ESA has awarded a contract to Airbus Defence and Space to develop and build the service module for Orion, NASA’s new crewed spacecraft. It is the first time that Europe will provide system-critical elements for a US space project.
To celebrate the signing of the contract, you are cordially invited to a press briefing on Monday 17 November at 14:00 CET at the State Representative Office of the Free Hanseatic City of Bremen, located at Hiroshimastrasse 24, 10785 Berlin, Germany.
The press conference will feature:
– Brigitte Zypries, Parliamentary State Secretary and Federal Govern-ment Coordinator of German Aerospace Policy,
– Mark S. Geyer, NASA Orion Program Manager,
– Martin Günthner, Senator for Business, Labour and Ports of the Free Hanseatic City of Bremen,
– Thomas Reiter, ESA Director of Human Spaceflight and Operations,
– Rolf Densing, Director of ESA Space Programmes at the German Aerospace Center (DLR) (invited),
– Bart Reijnen, Head of Orbital Systems and Space Exploration at Airbus Defence and Space.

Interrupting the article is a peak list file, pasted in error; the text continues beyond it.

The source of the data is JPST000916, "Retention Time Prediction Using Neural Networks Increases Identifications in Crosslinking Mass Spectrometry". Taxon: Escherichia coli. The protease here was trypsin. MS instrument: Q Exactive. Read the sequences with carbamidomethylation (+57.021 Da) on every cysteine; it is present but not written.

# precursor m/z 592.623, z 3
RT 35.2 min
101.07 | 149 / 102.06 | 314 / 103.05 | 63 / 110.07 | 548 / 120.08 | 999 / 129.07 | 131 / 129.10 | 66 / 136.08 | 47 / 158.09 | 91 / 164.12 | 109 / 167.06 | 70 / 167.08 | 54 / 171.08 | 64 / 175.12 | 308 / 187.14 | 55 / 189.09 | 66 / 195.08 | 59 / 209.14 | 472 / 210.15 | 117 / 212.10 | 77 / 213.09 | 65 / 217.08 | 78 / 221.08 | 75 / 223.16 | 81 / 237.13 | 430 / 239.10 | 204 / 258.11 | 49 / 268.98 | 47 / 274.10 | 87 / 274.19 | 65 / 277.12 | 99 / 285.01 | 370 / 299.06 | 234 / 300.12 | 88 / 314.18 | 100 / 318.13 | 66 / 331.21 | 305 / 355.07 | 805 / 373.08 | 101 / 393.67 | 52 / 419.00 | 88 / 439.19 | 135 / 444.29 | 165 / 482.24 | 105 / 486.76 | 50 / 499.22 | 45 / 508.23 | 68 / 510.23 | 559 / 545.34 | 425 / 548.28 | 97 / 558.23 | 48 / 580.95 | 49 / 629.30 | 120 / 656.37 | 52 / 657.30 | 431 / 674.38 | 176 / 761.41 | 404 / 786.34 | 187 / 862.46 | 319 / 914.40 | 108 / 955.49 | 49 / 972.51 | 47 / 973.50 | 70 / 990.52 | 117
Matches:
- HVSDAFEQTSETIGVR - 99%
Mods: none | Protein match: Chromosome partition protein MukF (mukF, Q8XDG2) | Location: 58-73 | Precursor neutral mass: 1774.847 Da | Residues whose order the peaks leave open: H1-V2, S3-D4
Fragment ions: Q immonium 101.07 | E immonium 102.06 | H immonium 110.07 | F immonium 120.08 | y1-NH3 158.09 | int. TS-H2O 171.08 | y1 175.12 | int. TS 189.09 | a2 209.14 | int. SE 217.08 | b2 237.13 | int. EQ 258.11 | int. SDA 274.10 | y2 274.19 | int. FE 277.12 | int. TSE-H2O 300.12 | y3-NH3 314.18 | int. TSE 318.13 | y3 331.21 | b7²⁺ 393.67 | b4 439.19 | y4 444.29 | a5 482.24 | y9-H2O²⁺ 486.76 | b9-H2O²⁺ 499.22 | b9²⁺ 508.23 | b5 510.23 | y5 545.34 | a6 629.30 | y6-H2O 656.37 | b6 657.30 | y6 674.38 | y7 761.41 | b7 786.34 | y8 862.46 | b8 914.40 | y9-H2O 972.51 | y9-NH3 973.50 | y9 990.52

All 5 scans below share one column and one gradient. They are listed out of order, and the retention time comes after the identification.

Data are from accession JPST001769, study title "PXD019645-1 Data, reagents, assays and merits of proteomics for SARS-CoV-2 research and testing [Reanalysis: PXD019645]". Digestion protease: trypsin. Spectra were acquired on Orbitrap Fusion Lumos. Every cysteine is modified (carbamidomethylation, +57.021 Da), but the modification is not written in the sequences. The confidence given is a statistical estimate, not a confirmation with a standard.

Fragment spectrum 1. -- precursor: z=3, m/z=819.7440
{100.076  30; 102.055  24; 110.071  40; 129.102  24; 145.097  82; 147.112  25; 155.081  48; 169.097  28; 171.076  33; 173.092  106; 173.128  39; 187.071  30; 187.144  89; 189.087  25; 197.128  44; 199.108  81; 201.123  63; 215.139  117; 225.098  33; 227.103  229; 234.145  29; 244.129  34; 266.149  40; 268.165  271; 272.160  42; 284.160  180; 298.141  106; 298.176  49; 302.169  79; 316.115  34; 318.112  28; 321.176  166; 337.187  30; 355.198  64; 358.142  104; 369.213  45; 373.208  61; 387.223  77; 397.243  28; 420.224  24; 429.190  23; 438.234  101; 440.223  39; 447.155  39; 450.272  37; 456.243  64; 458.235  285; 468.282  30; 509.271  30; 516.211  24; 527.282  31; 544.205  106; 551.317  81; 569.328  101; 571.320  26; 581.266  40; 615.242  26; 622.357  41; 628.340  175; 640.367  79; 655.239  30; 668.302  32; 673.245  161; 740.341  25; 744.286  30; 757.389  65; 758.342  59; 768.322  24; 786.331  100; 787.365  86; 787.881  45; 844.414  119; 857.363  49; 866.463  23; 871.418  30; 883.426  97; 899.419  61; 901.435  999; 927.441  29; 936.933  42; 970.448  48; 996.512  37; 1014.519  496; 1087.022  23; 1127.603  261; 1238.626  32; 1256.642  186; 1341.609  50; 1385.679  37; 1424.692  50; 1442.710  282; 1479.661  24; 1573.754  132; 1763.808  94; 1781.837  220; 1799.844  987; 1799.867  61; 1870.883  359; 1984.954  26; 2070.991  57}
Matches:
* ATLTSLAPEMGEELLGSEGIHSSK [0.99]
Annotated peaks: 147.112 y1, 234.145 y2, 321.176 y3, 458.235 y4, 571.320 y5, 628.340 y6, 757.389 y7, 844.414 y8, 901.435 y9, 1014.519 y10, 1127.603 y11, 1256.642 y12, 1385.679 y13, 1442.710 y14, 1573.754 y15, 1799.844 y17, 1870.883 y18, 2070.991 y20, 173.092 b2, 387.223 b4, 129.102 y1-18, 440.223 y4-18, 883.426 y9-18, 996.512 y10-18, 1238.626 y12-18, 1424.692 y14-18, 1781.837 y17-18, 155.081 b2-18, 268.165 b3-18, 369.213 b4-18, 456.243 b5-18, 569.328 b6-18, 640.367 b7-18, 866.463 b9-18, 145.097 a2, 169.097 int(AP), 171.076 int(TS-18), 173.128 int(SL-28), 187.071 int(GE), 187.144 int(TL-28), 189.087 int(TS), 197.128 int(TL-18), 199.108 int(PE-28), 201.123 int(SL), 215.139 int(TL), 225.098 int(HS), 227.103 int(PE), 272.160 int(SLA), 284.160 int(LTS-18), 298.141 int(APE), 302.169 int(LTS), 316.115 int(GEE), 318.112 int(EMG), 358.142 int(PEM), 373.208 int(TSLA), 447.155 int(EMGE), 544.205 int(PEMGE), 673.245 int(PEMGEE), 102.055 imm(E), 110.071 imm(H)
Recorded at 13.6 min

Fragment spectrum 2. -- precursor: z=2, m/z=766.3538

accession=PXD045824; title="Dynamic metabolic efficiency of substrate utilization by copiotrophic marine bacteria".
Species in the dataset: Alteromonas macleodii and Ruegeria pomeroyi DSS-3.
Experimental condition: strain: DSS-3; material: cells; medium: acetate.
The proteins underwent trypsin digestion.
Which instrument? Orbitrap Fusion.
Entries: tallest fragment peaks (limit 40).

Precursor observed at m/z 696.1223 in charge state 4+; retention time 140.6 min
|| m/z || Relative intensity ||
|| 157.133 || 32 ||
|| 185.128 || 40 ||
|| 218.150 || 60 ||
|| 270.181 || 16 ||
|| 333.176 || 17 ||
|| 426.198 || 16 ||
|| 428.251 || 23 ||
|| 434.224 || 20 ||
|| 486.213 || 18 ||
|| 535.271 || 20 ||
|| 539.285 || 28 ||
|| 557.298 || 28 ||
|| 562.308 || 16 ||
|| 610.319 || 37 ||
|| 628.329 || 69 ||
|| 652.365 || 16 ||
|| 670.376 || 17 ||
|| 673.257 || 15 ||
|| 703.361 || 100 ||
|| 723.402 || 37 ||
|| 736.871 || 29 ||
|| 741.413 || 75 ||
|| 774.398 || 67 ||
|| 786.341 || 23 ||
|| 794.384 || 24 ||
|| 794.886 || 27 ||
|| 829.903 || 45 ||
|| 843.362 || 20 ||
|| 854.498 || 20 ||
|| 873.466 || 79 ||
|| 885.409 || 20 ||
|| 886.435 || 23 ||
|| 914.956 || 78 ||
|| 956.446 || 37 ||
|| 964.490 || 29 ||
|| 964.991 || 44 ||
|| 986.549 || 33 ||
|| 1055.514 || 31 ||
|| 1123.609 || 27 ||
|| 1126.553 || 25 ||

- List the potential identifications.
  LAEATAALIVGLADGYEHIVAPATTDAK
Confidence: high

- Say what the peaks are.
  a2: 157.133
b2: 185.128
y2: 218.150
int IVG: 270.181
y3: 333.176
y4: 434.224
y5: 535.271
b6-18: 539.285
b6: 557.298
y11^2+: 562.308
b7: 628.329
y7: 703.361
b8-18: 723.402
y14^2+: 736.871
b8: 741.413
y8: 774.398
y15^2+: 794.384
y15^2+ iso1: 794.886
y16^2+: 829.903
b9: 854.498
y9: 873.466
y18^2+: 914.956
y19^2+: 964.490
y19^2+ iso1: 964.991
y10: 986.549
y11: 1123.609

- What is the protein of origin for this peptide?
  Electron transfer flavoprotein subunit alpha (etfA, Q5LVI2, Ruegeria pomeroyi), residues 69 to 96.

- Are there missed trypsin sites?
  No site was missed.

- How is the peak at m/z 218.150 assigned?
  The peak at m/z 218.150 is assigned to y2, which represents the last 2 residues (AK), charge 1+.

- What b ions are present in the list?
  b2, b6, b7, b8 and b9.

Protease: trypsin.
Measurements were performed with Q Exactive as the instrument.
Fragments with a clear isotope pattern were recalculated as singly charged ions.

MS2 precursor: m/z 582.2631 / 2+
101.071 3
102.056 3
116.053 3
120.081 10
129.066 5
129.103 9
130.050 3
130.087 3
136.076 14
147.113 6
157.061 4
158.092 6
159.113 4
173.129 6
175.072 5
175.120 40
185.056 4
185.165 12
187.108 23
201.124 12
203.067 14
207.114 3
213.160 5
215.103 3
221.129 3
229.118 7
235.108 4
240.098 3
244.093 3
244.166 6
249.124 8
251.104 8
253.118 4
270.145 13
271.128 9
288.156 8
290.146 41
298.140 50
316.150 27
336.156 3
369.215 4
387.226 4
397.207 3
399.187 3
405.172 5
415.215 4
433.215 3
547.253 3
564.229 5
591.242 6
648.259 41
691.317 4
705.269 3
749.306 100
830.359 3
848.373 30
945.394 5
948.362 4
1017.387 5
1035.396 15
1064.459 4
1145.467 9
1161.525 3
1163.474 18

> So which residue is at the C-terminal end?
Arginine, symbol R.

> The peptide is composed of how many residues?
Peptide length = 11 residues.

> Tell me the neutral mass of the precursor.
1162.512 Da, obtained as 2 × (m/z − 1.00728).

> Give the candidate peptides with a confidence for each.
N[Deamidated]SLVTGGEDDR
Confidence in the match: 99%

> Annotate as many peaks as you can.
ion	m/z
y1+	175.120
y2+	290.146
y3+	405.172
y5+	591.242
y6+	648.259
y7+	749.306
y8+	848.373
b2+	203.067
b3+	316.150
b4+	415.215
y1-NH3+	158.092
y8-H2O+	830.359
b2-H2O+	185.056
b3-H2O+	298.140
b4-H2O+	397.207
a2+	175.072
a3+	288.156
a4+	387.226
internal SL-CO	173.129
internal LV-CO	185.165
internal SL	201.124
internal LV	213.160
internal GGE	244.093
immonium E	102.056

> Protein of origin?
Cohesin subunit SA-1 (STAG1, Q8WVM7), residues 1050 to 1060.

Please sign up for the press conference via Airbus Defence and Space by email: firstname.lastname@example.org or telephone: +49 421 539 5326 before 11 November.
About the European Space Agency
The European Space Agency (ESA) provides Europe’s gateway to space.
ESA is an intergovernmental organisation, created in 1975, with the mission to shape the development of Europe’s space capability and ensure that investment in space delivers benefits to the citizens of Europe and the world.
ESA has 20 Member States: Austria, Belgium, the Czech Republic, Denmark, Finland, France, Germany, Greece, Ireland, Italy, Luxem-bourg, the Netherlands, Norway, Poland, Portugal, Romania, Spain, Sweden, Switzerland and the United Kingdom, of whom 18 are Member States of the EU. Two other Member States of the EU, Hungary and Estonia, are likely soon to become new ESA Member States.
ESA has Cooperation Agreements with six other Member States of the EU. Canada takes part in some ESA programmes under a Cooperation Agreement.
ESA is also working with the EU on implementing the Galileo and Copernicus programmes.
By coordinating the financial and intellectual resources of its members, ESA can undertake programmes and activities far beyond the scope of any single European country.
ESA develops the launchers, spacecraft and ground facilities needed to keep Europe at the forefront of global space activities.
Today, it develops and launches satellites for Earth observation, naviga-tion, telecommunications and astronomy, sends probes to the far reaches of the Solar System and cooperates in the human exploration of space.
Learn more about ESA at www.esa.int